Best Fabrics for Beginners
The fabric and crafting store is a wonderful, magical place full of creativity. But, it can also be an overwhelming place for beginners that are just learning to sew. Choosing fabrics that will help your enjoy your new-found hobby is key! A bad fabric choice could end up making you hate your machine and your choice to embrace creativity.
SEW... With all the many types of fabrics to choose from, what would be the best choice to start out with?
If you are a beginner, have a child that would like to learn to sew, or just want to sew without the hassle and headache, these fabric tips are for you!
There are many lovely fabrics out there, but sometimes we are tempted to want to use the "nicest" fabric type for a project. I'm here to tell you that you can make AMAZING and beautiful projects with fabrics that won't make you hate your life choices!
The best fabrics to use are the ones that will be easy to cut, sew, and will not unravel easily. Anything that has a shine (such as satin) or has a stretch to the fabric (like a sweater knit) will be hard to sew with. I suggest sewing with the following woven fabrics when you are starting out:
- Cotton Poplin. This is also known as "quilting cotton." Cotton poplin is a great medium-weight fabric that can be used very well for many things such as clothing, crafts, curtains, home décor projects, bags, etc.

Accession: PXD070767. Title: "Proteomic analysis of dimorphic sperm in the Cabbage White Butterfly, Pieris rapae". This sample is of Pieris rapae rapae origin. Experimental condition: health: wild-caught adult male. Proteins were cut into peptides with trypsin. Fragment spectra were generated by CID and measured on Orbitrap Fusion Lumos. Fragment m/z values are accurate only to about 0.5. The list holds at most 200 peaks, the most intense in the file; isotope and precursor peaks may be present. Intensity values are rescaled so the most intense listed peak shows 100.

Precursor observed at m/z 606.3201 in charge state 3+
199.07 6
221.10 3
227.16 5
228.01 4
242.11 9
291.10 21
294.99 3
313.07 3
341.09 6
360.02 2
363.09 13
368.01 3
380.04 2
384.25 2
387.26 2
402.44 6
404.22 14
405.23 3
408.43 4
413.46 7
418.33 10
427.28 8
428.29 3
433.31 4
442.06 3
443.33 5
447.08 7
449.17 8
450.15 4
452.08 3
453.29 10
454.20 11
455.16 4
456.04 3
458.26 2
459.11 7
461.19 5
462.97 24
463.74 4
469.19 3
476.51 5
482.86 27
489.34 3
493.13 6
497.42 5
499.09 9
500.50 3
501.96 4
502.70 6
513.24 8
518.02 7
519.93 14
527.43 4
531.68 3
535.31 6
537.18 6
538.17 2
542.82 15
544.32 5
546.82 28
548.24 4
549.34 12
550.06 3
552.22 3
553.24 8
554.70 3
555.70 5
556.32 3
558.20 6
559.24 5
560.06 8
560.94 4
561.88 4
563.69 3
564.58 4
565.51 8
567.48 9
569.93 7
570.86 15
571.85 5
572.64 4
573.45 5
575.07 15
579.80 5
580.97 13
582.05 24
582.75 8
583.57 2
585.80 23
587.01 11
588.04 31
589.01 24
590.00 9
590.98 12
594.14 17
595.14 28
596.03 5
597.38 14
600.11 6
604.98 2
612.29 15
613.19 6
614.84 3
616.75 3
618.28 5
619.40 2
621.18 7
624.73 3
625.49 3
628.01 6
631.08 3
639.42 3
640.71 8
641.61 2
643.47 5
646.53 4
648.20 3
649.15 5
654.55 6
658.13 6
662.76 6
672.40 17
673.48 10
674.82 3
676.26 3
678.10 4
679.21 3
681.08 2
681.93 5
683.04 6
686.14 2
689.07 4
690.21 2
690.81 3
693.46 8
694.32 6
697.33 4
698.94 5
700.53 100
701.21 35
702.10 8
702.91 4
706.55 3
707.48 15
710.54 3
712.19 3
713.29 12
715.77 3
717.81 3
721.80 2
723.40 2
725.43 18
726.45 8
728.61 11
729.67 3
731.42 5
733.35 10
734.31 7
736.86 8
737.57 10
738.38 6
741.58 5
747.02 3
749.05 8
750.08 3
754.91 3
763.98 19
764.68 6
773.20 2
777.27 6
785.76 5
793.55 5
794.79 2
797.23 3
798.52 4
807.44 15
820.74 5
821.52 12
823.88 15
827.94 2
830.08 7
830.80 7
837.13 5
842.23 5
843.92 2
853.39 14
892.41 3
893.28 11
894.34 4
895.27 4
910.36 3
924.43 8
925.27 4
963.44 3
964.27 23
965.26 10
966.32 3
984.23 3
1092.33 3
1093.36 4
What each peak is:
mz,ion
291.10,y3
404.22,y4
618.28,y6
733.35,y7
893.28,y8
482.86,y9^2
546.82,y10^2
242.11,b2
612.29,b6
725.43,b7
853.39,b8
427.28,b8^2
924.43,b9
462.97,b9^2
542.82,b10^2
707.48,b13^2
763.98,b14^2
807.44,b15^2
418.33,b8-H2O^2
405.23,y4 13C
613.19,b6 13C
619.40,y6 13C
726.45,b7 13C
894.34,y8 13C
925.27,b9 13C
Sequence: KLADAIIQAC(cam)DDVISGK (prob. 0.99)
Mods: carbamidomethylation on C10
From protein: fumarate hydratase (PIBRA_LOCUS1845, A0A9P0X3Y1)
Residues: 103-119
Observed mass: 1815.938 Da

- Canvas. This type of material is a heavier-weight fabric than cotton poplin, but is still considered of medium weight. Canvas should be used in any project that needs a sturdy fabric that will stand up to heavy use. Applications can include clothing, bags, throw pillows, upholstery, etc.
- Oxford Cloth. This fabric type is a woven material that feels smoother to the touch than a normal woven material. Traditionally, oxford cloth was used mainly for clothing such as shirts and tee-shirts, but is also suitable for window treatments, duvet covers, wall hangings, and shams.
- Broadcloth. This fabric is densely woven, extremely sturdy, yet soft. Broadcloth is high-quality material is often used for clothing, upholstery, and crafts.
You should be able to get away without much of a seam finish on these fabrics as well. If you want to do a seam finish to keep the edges from unravelling, I suggest investing in a pair of pinking shears or just zig-zag stitching along the raw edge of the seam.
Also pay attention to:
- The print on the fabric. Fabrics with large prints (especially stripes and all kinds of lines) can be very difficult to work with. If the lines and pattern do not match up on the seams, your project could end up looking odd; choose small stripes or prints to avoid headache and frustration.
- Fabric color. By choosing to work with dark fabrics, stitching imperfections will be hidden. Lighter fabrics will make stitching imperfections more obvious.
If you Want to use a Stretch Fabric:
If you decide that you need to use a stretchy fabric for your project (or, you are ready to try your hand at sewing stretch fabric), opt for moderately stretchy fabrics such as a double-knit or interlock fabric. The less stretchy the material, the easier it is to cut, sew, and work with. You can also get away without a seam finish on these fabric types.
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